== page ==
Download the coalition agreement
The full coalition agreement is available in English and in Dutch.
Summary of the agreement
Maastricht, city of connectedness
Maastricht is a cohesive city in which all residents should be able to feel at home. We must strengthen Maastricht's connectedness to realise this ambition. The new coalition of Seniorenpartij Maastricht, D66, CDA, PvdA, PVM, VVD and Volt sees improving Maastricht’s connectedness as an urgent task for the next four years.
We will therefore work on the connection within the city between all residents of Maastricht, the connection with the city that is a home for all its inhabitants and the connection of the city with its partners and the (Eu)region.
It is crucial that the residents of Maastricht know that they can put things on the agenda, join the conversation and help take decisions about issues that are relevant in the neighbourhood, the district, the city and the (Eu)region. There is a great need for this. It not only requires realistic ambitions from us, but also adaptability: the will and strength to change (oneself). In today’s time of various international crises, being able to change is perhaps more necessary than ever.
In many respects the idea of Maastricht that one gets when looking at the city from the outside is correct: a thriving international university city in a dynamic, knowledge-driven region that is attractive to live and stay in. This provides the city with a lot of benefits and offers many opportunities for further reinforcement. At the same time, it entails specific responsibilities towards our (Eu)region and our residents.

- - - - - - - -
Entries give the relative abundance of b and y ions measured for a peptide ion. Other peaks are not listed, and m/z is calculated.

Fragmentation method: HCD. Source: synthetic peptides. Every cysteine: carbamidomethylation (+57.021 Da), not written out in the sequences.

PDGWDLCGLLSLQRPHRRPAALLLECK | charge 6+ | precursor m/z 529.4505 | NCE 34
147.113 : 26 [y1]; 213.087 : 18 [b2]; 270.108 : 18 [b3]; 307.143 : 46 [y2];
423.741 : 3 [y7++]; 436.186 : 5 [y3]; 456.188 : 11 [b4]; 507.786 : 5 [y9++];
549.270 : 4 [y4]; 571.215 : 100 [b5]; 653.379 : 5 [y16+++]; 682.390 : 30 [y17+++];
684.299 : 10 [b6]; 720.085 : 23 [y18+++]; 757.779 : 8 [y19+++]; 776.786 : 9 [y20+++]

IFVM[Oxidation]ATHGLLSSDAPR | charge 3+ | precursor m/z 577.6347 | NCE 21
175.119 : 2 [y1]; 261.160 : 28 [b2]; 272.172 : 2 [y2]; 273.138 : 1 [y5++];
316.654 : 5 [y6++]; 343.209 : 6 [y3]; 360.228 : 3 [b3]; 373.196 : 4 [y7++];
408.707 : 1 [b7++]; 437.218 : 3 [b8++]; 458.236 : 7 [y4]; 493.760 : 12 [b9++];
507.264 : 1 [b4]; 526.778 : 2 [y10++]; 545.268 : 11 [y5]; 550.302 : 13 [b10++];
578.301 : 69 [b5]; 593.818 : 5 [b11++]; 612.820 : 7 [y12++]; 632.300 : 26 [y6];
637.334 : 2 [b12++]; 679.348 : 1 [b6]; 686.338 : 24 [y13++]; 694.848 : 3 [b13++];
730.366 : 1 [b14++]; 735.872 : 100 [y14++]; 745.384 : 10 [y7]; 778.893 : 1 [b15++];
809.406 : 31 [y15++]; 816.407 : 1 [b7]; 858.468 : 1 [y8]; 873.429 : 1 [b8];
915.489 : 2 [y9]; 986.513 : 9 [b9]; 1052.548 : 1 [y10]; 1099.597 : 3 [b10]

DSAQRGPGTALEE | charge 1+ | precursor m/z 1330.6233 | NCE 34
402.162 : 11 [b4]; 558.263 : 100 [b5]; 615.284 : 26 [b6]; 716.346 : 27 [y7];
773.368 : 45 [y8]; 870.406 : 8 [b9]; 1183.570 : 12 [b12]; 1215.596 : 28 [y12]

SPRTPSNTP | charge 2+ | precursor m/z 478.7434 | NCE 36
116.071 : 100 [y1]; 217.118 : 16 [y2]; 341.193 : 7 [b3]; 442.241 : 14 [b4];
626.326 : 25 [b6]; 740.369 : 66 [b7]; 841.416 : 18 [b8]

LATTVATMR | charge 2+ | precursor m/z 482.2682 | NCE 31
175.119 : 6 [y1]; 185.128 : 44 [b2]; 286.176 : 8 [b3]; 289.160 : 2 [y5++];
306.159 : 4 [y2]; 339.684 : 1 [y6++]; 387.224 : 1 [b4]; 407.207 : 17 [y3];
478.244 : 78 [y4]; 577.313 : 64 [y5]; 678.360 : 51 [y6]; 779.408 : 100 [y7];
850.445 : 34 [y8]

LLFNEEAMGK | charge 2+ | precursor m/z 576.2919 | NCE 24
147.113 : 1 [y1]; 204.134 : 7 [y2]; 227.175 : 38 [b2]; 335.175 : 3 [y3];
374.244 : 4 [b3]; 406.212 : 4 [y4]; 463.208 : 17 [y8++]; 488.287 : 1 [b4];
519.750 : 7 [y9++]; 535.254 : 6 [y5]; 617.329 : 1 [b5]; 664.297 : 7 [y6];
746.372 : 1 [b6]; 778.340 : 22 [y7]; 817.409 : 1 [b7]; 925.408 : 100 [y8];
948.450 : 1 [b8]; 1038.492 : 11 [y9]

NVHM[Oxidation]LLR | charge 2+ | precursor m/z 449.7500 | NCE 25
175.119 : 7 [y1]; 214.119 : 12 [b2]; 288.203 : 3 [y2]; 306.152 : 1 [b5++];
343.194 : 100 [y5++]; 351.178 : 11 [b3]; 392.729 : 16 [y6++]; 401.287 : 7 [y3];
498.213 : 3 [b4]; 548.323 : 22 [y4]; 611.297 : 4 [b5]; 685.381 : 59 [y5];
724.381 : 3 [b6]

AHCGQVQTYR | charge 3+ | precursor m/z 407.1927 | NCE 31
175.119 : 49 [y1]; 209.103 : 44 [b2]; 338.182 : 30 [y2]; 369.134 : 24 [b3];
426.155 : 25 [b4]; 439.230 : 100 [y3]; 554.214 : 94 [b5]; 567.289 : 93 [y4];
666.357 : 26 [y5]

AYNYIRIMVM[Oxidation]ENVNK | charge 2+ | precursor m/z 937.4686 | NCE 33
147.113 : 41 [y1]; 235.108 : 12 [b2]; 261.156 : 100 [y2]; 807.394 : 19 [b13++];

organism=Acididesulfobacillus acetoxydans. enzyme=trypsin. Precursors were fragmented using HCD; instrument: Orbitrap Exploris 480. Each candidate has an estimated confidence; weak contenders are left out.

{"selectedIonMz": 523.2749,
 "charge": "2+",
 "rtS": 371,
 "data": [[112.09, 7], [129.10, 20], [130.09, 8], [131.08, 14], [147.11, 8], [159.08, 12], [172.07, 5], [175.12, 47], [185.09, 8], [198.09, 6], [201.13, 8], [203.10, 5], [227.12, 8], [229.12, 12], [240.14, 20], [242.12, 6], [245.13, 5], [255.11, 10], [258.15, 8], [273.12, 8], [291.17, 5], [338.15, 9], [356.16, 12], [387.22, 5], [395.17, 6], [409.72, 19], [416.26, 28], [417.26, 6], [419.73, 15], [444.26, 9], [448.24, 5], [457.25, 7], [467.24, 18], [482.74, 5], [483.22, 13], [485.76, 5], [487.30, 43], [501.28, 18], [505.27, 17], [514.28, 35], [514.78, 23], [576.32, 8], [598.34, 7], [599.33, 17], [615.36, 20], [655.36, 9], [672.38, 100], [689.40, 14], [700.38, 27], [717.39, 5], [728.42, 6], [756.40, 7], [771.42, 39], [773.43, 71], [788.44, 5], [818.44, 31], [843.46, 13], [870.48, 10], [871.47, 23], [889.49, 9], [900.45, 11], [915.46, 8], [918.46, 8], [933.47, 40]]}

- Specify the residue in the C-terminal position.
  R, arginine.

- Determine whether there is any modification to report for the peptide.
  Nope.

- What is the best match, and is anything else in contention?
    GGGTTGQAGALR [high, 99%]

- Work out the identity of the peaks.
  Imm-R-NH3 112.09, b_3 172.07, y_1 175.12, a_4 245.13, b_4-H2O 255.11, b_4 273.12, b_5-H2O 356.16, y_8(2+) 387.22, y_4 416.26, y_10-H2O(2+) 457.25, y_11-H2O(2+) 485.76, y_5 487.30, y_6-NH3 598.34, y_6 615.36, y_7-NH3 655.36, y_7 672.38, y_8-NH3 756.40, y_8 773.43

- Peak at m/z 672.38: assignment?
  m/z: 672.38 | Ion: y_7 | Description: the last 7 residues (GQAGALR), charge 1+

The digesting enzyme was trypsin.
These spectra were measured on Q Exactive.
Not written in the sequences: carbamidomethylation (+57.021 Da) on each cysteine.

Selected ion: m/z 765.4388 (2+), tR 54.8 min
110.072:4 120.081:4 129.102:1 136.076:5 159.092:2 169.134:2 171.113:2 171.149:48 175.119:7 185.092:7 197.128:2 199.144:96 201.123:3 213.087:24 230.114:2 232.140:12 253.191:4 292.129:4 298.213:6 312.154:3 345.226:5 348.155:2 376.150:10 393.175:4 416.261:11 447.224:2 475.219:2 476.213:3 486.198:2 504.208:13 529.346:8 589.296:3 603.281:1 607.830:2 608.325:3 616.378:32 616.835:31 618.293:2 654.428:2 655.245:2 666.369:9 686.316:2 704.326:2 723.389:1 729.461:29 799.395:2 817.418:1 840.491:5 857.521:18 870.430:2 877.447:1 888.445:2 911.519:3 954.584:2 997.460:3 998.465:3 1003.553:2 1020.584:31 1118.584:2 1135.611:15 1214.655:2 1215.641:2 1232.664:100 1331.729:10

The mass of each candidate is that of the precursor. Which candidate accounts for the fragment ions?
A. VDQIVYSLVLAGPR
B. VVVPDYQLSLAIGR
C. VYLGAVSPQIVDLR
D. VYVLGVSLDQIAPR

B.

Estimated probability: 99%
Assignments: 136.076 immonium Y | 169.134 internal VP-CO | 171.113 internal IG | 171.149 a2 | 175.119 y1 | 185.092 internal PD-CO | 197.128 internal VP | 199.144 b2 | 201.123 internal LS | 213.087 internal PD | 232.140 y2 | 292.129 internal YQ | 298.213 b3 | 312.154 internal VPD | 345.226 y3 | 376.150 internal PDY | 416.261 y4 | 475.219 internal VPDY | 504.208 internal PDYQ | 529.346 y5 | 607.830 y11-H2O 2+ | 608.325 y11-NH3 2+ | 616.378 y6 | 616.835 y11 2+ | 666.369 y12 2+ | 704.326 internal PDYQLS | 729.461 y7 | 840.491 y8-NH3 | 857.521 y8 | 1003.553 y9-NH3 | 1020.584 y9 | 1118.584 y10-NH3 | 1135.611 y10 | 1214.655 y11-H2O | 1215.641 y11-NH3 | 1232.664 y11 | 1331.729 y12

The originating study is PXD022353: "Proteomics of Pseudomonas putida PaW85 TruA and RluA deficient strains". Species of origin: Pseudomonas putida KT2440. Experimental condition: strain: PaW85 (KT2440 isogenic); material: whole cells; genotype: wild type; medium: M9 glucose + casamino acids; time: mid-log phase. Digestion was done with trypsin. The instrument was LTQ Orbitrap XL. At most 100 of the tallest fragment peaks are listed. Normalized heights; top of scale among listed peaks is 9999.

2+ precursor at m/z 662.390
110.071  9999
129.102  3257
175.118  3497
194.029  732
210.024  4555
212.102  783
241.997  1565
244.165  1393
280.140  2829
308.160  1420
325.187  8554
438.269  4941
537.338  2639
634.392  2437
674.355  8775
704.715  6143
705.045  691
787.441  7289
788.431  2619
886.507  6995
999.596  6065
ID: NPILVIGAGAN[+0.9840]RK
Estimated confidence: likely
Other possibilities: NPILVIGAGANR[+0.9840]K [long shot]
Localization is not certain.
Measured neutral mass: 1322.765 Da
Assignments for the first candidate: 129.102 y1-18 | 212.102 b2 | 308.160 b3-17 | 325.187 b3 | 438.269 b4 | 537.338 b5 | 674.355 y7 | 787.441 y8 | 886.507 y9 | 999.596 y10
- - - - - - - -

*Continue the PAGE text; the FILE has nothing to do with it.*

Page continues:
We believe that it is high time to shape such responsibilities more actively and concretely. Division threatens to become an increasingly persistent feature in Maastricht society. Division takes many forms: between original and new residents, between residents and visitors, between language groups, between districts and along national borders (especially for border commuters) and certainly between wealth and poverty. The dividing line between rich and poor and the issue of debt that is increasingly occurring in this context is a concern for a growing group of Maastricht residents, also in the middle class and in the middle groups in our city. This poses a risk to the city’s future.
We recognise the risk that division entails and we will start a countermovement – also because the price that the city pays for division continues to rise. Not only in the field of finances and the credibility of governance and policy, but especially when it comes to many residents’ well-being and health. After all, residents count on governance that protects what is valuable and vulnerable, which they often do not see reflected. Our mission starts here: in recognising the risk posed by the city's dividing lines. Our starting point is important, but also no more than that – a starting point. Doing something about it, with concrete plans and actions, requires a view that extends beyond the current 2022-2026 government term. We therefore aim to do both: drawing up concrete actions for the current government term and outlining the longer-term ambitions in which they fit, which has also been done in the vision documents recently adopted by the municipal council. This will require a profound change, most of all in the social domain. The previous municipal executive has already initiated the changes. We want to build on this with determination.
Our ambitions require the municipal executive and employees of the municipality to have an open attitude towards our city. The municipality belongs to the districts and the residents of Maastricht and should be experienced as such. It requires a different communication method and a more service-oriented governance style and service provision. It also calls for experiments with supplementary forms of democracy (via innovative forms of citizen participation, such as a citizens' council on a specific theme) and above all more and more visible area-oriented work.